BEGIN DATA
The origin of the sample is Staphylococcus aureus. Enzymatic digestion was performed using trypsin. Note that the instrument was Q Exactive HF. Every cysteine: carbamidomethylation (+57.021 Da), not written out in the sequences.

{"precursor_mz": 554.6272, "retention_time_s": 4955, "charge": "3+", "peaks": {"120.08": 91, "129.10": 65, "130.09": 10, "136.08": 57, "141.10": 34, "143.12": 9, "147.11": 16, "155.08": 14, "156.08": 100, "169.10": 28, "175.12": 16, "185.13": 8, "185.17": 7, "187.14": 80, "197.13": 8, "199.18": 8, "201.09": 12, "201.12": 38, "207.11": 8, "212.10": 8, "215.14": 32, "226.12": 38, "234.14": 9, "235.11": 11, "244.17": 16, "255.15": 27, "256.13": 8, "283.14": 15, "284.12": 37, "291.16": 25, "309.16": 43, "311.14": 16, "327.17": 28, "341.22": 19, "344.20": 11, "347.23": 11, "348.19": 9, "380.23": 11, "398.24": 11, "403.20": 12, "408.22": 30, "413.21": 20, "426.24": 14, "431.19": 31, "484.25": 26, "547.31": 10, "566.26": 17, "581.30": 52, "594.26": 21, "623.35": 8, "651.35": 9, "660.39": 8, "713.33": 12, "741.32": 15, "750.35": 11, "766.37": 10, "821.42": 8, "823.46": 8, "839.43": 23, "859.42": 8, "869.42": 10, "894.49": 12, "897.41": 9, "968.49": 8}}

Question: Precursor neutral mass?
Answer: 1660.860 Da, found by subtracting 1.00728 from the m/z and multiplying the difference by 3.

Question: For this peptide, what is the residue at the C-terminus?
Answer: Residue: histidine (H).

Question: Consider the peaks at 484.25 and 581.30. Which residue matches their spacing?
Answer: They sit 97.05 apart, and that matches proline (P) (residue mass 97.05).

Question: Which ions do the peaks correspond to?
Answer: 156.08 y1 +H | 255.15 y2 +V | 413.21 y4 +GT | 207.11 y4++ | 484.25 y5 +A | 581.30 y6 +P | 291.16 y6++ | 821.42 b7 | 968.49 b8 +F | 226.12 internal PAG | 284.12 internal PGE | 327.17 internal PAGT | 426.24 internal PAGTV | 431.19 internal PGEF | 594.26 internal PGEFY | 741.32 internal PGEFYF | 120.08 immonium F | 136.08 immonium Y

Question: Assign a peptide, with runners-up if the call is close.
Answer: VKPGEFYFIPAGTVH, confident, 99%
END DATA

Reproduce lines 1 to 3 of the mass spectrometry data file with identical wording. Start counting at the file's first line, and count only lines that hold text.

The origin of the sample is Staphylococcus aureus. Enzymatic digestion was performed using trypsin. Note that the instrument was Q Exactive HF. Every cysteine: carbamidomethylation (+57.021 Da), not written out in the sequences.

{"precursor_mz": 554.6272, "retention_time_s": 4955, "charge": "3+", "peaks": {"120.08": 91, "129.10": 65, "130.09": 10, "136.08": 57, "141.10": 34, "143.12": 9, "147.11": 16, "155.08": 14, "156.08": 100, "169.10": 28, "175.12": 16, "185.13": 8, "185.17": 7, "187.14": 80, "197.13": 8, "199.18": 8, "201.09": 12, "201.12": 38, "207.11": 8, "212.10": 8, "215.14": 32, "226.12": 38, "234.14": 9, "235.11": 11, "244.17": 16, "255.15": 27, "256.13": 8, "283.14": 15, "284.12": 37, "291.16": 25, "309.16": 43, "311.14": 16, "327.17": 28, "341.22": 19, "344.20": 11, "347.23": 11, "348.19": 9, "380.23": 11, "398.24": 11, "403.20": 12, "408.22": 30, "413.21": 20, "426.24": 14, "431.19": 31, "484.25": 26, "547.31": 10, "566.26": 17, "581.30": 52, "594.26": 21, "623.35": 8, "651.35": 9, "660.39": 8, "713.33": 12, "741.32": 15, "750.35": 11, "766.37": 10, "821.42": 8, "823.46": 8, "839.43": 23, "859.42": 8, "869.42": 10, "894.49": 12, "897.41": 9, "968.49": 8}}

Question: Precursor neutral mass?